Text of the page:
Right around the time Scream 4 hit theaters, Fearnet premiered Still Screaming, which is now on disc but sadly not on its own (it is included on the trilogy blu-ray set, which is pretty cheap – 20 bucks for all three original films plus the documentary). However, that is merely a dumb call on Lionsgate’s part and not reflective of the quality of the film itself. Dimension/Weinstein wouldn’t let Scream 4 be discussed in any great detail since the film was still in production when director Ryan Rotten was getting all of the interviews, but in some ways this is the most candid of all the docs. The myriad issues with Scream 3 are discussed with delightful honesty, and there are terrific anecdotes about each film that are revealed for the first time even though each film had special edition releases when they originally hit disc (unlike the other franchises). Duane Martin’s explanation of his character’s exit from Scream 2 is worth the price alone. Sadly, Kevin Williamson is absent (not a surprise, he didn’t even participate in another doc that was just about the first film), but he is given his due respect.
Even the Return of the Living Dead series has been given the treatment, with More Brains (narrated by Brian Peck, the guy who played Scuz in the first film and appeared as different characters in the 2nd and 3rd entries) hitting stores this week, covering the first three films in the series (the 4th and 5th are pretty much ignored, but who can blame them? They were soulless DTV entries made in Romania and bearing no relation to the other films). I just got my copy and plan to watch it this week, but based on the “cast”, director Bill Philputt has assembled a terrific lineup of series vets, including late director Dan O’Bannon, who was interviewed shortly before he passed away in late 2009.
Shockingly, the Texas Chainsaw Massacre series has yet to receive the treatment. While the first film has been covered in a few documentaries (mostly for DVDs), there’s nothing covering all four original entries and/or the Platinum Dunes remakes. There IS a book called The Texas Chainsaw Massacre Companion, which does indeed cover the first four films in oral history format, but the movies are always more fun, seeing the clips as they are discussed and seeing how well those starlets who were so fetching to us in our formative years look today (Friday the 13th Part 4‘s Judie Aronson, for example, is STILL a knockout). Ditto the Evil Dead trilogy – there’s a great book about it, but no one has taken the time to get all of those folks in front of a camera to tell their stories.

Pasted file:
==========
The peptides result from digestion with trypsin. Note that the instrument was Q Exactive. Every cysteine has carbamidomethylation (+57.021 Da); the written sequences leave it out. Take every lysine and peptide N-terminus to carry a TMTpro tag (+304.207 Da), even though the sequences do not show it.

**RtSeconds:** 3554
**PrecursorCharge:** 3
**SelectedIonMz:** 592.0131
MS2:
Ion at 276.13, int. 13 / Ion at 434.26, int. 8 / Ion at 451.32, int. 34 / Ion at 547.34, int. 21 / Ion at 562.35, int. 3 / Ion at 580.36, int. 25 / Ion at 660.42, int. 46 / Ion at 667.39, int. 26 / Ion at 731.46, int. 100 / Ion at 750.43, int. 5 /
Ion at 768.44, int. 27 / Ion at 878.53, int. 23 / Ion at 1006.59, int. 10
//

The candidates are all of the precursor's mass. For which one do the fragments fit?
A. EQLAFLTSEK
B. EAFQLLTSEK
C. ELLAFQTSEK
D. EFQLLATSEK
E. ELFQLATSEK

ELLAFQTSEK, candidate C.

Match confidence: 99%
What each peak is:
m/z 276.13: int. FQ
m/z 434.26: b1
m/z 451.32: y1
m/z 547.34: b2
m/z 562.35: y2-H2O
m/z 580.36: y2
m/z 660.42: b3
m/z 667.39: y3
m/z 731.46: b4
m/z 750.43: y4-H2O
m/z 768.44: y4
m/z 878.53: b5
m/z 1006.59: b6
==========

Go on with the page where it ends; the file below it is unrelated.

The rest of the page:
And there’s NOTHING about the Leprechaun franchise! How can this be?!?!?
Obviously there are still plenty of franchises to cover, although the ones that remained relatively respectable (save the aforementioned) have all been done. Yes, there are a lot of Hellraiser and Howling movies (not to mention DTV stuff like the Puppet Master series), but with all the DTV entries, it might be too tempting to just focus on the “legit” sequels and ignore the others (like More Brains has done), which might anger those poor souls who genuinely love every entry, or might just like to hear its own cast and crew tear it apart – can the folks behind Hellraiser: Hellworld (in which Pinhead went “online”) really think they made a good movie? Hopefully someday we’ll know (a Hellraiser doc WAS in the works last year, unsure of its current status).
At any rate, ’tis the season for all things horror, and these feature films should make a terrific viewing alternative, especially if your copies of the films they cover have been worn out over time. They can also provide a new way of looking at the films; I know I won’t ever be able to watch Joel the cameraman’s final scene in Scream 2 again without laughing. As these were all independent productions with minimal advertising, it’s possible that you didn’t even know they existed, I wanted to give them their due – as a franchise nerd (I hope they call on me for expert advice when it comes time to do one on the Saw series), I relished nearly every minute of these movies, hearing the stories and seeing “old friends” again. So if you were unaware of these gifts to the fans, I am glad I could be of service to you. Pick your favorite franchise of the bunch and check it out!
And Happy Halloween! This will be my last column before the big day. Be safe, have fun, and most importantly, if you turn on the TV and see Halloween III, do not dismiss it. It’s actually one of the best movies in the series, and if you disagree, you’re wrong. Ask yourself – would you rather a Halloween movie without Michael Myers, or a Halloween movie where Michael Myers is a pawn for a Druid cult? Or one where Busta Rhymes beats him with kung fu? Or one where Rob Zombie is calling the shots? Yeah, suddenly the crazy toymaker killing kids with masks that can produce snakes and insects doesn’t sound so bad, does it?